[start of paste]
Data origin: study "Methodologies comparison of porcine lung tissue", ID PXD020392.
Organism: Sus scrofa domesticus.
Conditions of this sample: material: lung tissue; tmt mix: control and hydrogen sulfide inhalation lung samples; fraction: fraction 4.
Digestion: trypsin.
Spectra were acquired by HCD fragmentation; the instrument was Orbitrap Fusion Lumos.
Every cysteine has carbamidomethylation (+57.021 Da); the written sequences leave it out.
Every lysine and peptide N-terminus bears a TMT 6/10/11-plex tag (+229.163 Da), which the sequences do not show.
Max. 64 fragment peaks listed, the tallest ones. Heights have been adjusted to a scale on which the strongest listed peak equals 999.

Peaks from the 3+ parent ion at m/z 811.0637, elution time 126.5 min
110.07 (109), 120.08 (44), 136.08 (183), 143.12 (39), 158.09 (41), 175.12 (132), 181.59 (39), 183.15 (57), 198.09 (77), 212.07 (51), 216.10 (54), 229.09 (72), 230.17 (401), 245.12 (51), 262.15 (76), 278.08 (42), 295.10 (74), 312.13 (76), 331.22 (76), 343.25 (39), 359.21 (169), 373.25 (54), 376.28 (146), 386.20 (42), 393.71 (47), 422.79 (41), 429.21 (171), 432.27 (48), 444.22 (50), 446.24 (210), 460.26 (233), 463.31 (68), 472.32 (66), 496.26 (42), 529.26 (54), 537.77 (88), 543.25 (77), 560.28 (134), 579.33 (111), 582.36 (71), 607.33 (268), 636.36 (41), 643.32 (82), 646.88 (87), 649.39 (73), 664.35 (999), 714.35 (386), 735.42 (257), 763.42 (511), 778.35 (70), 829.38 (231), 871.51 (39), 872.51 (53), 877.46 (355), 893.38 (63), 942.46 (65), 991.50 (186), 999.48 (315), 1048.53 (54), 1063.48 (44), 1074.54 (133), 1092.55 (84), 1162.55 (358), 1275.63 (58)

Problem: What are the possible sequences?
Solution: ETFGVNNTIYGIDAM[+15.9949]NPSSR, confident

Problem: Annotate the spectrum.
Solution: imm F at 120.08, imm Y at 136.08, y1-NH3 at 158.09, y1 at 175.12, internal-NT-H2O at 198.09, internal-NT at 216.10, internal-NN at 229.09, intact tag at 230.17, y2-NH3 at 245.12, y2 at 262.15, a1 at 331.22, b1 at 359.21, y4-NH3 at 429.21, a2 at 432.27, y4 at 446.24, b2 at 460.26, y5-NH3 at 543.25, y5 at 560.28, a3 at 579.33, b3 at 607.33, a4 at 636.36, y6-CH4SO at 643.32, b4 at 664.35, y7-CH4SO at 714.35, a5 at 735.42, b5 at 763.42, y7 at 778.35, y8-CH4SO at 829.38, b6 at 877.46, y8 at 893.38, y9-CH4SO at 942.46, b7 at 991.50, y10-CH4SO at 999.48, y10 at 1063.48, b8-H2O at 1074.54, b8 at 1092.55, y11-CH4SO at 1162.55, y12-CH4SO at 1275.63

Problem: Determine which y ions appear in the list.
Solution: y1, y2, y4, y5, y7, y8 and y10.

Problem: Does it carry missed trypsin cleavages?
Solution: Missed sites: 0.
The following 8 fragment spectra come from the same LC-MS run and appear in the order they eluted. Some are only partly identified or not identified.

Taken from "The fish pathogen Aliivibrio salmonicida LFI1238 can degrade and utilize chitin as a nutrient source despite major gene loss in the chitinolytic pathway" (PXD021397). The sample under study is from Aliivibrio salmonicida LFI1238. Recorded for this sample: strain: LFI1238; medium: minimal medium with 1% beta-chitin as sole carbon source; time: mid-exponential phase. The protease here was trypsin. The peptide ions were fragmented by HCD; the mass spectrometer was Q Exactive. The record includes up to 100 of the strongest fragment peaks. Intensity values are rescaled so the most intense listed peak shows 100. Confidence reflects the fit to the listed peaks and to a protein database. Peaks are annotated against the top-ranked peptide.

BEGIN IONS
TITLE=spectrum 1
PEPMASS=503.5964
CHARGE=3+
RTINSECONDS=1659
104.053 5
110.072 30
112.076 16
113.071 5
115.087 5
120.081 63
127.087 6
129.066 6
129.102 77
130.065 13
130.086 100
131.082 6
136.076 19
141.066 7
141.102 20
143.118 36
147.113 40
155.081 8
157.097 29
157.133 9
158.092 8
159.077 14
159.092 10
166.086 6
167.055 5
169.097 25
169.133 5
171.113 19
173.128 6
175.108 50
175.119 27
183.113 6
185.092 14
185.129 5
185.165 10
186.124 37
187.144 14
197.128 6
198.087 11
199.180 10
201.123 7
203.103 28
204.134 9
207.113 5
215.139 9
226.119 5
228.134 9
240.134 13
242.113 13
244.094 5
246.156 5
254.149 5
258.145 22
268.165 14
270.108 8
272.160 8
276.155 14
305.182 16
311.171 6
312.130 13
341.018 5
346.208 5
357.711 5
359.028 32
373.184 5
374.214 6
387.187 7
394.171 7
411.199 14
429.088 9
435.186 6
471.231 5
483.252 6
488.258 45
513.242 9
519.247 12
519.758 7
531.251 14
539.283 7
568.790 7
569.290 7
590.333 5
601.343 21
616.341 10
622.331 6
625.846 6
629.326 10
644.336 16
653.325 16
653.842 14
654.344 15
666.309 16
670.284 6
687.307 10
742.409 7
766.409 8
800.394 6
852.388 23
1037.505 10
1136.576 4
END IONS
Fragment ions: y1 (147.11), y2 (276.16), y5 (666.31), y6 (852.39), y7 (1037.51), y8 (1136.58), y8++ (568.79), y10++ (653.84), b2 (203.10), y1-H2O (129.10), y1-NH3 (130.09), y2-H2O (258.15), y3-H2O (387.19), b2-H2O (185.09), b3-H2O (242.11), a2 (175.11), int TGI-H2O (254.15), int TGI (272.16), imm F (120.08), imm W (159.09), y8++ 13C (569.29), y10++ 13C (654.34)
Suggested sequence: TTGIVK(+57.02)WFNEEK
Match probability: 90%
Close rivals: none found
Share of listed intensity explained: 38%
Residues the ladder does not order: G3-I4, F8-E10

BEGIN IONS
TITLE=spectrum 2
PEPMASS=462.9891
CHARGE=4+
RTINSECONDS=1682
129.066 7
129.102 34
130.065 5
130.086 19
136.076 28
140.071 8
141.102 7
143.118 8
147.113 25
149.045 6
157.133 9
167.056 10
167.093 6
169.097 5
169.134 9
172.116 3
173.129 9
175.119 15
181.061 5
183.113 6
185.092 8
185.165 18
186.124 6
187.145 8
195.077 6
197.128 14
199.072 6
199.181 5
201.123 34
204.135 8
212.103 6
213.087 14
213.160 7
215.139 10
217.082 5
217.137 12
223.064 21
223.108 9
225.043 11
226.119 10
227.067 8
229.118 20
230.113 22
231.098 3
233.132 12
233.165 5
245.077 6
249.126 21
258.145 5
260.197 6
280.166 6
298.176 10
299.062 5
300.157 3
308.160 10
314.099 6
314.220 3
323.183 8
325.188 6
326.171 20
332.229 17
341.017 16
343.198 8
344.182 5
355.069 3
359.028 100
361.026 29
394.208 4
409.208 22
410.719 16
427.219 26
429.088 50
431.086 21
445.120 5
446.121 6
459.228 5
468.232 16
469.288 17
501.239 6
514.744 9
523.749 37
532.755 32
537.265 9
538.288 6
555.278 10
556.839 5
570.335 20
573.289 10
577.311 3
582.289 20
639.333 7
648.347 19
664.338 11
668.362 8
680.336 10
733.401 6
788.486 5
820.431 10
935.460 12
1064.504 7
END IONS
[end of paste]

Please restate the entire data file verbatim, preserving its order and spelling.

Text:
Data origin: study "Methodologies comparison of porcine lung tissue", ID PXD020392.
Organism: Sus scrofa domesticus.
Conditions of this sample: material: lung tissue; tmt mix: control and hydrogen sulfide inhalation lung samples; fraction: fraction 4.
Digestion: trypsin.
Spectra were acquired by HCD fragmentation; the instrument was Orbitrap Fusion Lumos.
Every cysteine has carbamidomethylation (+57.021 Da); the written sequences leave it out.
Every lysine and peptide N-terminus bears a TMT 6/10/11-plex tag (+229.163 Da), which the sequences do not show.
Max. 64 fragment peaks listed, the tallest ones. Heights have been adjusted to a scale on which the strongest listed peak equals 999.

Peaks from the 3+ parent ion at m/z 811.0637, elution time 126.5 min
110.07 (109), 120.08 (44), 136.08 (183), 143.12 (39), 158.09 (41), 175.12 (132), 181.59 (39), 183.15 (57), 198.09 (77), 212.07 (51), 216.10 (54), 229.09 (72), 230.17 (401), 245.12 (51), 262.15 (76), 278.08 (42), 295.10 (74), 312.13 (76), 331.22 (76), 343.25 (39), 359.21 (169), 373.25 (54), 376.28 (146), 386.20 (42), 393.71 (47), 422.79 (41), 429.21 (171), 432.27 (48), 444.22 (50), 446.24 (210), 460.26 (233), 463.31 (68), 472.32 (66), 496.26 (42), 529.26 (54), 537.77 (88), 543.25 (77), 560.28 (134), 579.33 (111), 582.36 (71), 607.33 (268), 636.36 (41), 643.32 (82), 646.88 (87), 649.39 (73), 664.35 (999), 714.35 (386), 735.42 (257), 763.42 (511), 778.35 (70), 829.38 (231), 871.51 (39), 872.51 (53), 877.46 (355), 893.38 (63), 942.46 (65), 991.50 (186), 999.48 (315), 1048.53 (54), 1063.48 (44), 1074.54 (133), 1092.55 (84), 1162.55 (358), 1275.63 (58)

Problem: What are the possible sequences?
Solution: ETFGVNNTIYGIDAM[+15.9949]NPSSR, confident

Problem: Annotate the spectrum.
Solution: imm F at 120.08, imm Y at 136.08, y1-NH3 at 158.09, y1 at 175.12, internal-NT-H2O at 198.09, internal-NT at 216.10, internal-NN at 229.09, intact tag at 230.17, y2-NH3 at 245.12, y2 at 262.15, a1 at 331.22, b1 at 359.21, y4-NH3 at 429.21, a2 at 432.27, y4 at 446.24, b2 at 460.26, y5-NH3 at 543.25, y5 at 560.28, a3 at 579.33, b3 at 607.33, a4 at 636.36, y6-CH4SO at 643.32, b4 at 664.35, y7-CH4SO at 714.35, a5 at 735.42, b5 at 763.42, y7 at 778.35, y8-CH4SO at 829.38, b6 at 877.46, y8 at 893.38, y9-CH4SO at 942.46, b7 at 991.50, y10-CH4SO at 999.48, y10 at 1063.48, b8-H2O at 1074.54, b8 at 1092.55, y11-CH4SO at 1162.55, y12-CH4SO at 1275.63

Problem: Determine which y ions appear in the list.
Solution: y1, y2, y4, y5, y7, y8 and y10.

Problem: Does it carry missed trypsin cleavages?
Solution: Missed sites: 0.
The following 8 fragment spectra come from the same LC-MS run and appear in the order they eluted. Some are only partly identified or not identified.

Taken from "The fish pathogen Aliivibrio salmonicida LFI1238 can degrade and utilize chitin as a nutrient source despite major gene loss in the chitinolytic pathway" (PXD021397). The sample under study is from Aliivibrio salmonicida LFI1238. Recorded for this sample: strain: LFI1238; medium: minimal medium with 1% beta-chitin as sole carbon source; time: mid-exponential phase. The protease here was trypsin. The peptide ions were fragmented by HCD; the mass spectrometer was Q Exactive. The record includes up to 100 of the strongest fragment peaks. Intensity values are rescaled so the most intense listed peak shows 100. Confidence reflects the fit to the listed peaks and to a protein database. Peaks are annotated against the top-ranked peptide.

BEGIN IONS
TITLE=spectrum 1
PEPMASS=503.5964
CHARGE=3+
RTINSECONDS=1659
104.053 5
110.072 30
112.076 16
113.071 5
115.087 5
120.081 63
127.087 6
129.066 6
129.102 77
130.065 13
130.086 100
131.082 6
136.076 19
141.066 7
141.102 20
143.118 36
147.113 40
155.081 8
157.097 29
157.133 9
158.092 8
159.077 14
159.092 10
166.086 6
167.055 5
169.097 25
169.133 5
171.113 19
173.128 6
175.108 50
175.119 27
183.113 6
185.092 14
185.129 5
185.165 10
186.124 37
187.144 14
197.128 6
198.087 11
199.180 10
201.123 7
203.103 28
204.134 9
207.113 5
215.139 9
226.119 5
228.134 9
240.134 13
242.113 13
244.094 5
246.156 5
254.149 5
258.145 22
268.165 14
270.108 8
272.160 8
276.155 14
305.182 16
311.171 6
312.130 13
341.018 5
346.208 5
357.711 5
359.028 32
373.184 5
374.214 6
387.187 7
394.171 7
411.199 14
429.088 9
435.186 6
471.231 5
483.252 6
488.258 45
513.242 9
519.247 12
519.758 7
531.251 14
539.283 7
568.790 7
569.290 7
590.333 5
601.343 21
616.341 10
622.331 6
625.846 6
629.326 10
644.336 16
653.325 16
653.842 14
654.344 15
666.309 16
670.284 6
687.307 10
742.409 7
766.409 8
800.394 6
852.388 23
1037.505 10
1136.576 4
END IONS
Fragment ions: y1 (147.11), y2 (276.16), y5 (666.31), y6 (852.39), y7 (1037.51), y8 (1136.58), y8++ (568.79), y10++ (653.84), b2 (203.10), y1-H2O (129.10), y1-NH3 (130.09), y2-H2O (258.15), y3-H2O (387.19), b2-H2O (185.09), b3-H2O (242.11), a2 (175.11), int TGI-H2O (254.15), int TGI (272.16), imm F (120.08), imm W (159.09), y8++ 13C (569.29), y10++ 13C (654.34)
Suggested sequence: TTGIVK(+57.02)WFNEEK
Match probability: 90%
Close rivals: none found
Share of listed intensity explained: 38%
Residues the ladder does not order: G3-I4, F8-E10

BEGIN IONS
TITLE=spectrum 2
PEPMASS=462.9891
CHARGE=4+
RTINSECONDS=1682
129.066 7
129.102 34
130.065 5
130.086 19
136.076 28
140.071 8
141.102 7
143.118 8
147.113 25
149.045 6
157.133 9
167.056 10
167.093 6
169.097 5
169.134 9
172.116 3
173.129 9
175.119 15
181.061 5
183.113 6
185.092 8
185.165 18
186.124 6
187.145 8
195.077 6
197.128 14
199.072 6
199.181 5
201.123 34
204.135 8
212.103 6
213.087 14
213.160 7
215.139 10
217.082 5
217.137 12
223.064 21
223.108 9
225.043 11
226.119 10
227.067 8
229.118 20
230.113 22
231.098 3
233.132 12
233.165 5
245.077 6
249.126 21
258.145 5
260.197 6
280.166 6
298.176 10
299.062 5
300.157 3
308.160 10
314.099 6
314.220 3
323.183 8
325.188 6
326.171 20
332.229 17
341.017 16
343.198 8
344.182 5
355.069 3
359.028 100
361.026 29
394.208 4
409.208 22
410.719 16
427.219 26
429.088 50
431.086 21
445.120 5
446.121 6
459.228 5
468.232 16
469.288 17
501.239 6
514.744 9
523.749 37
532.755 32
537.265 9
538.288 6
555.278 10
556.839 5
570.335 20
573.289 10
577.311 3
582.289 20
639.333 7
648.347 19
664.338 11
668.362 8
680.336 10
733.401 6
788.486 5
820.431 10
935.460 12
1064.504 7
END IONS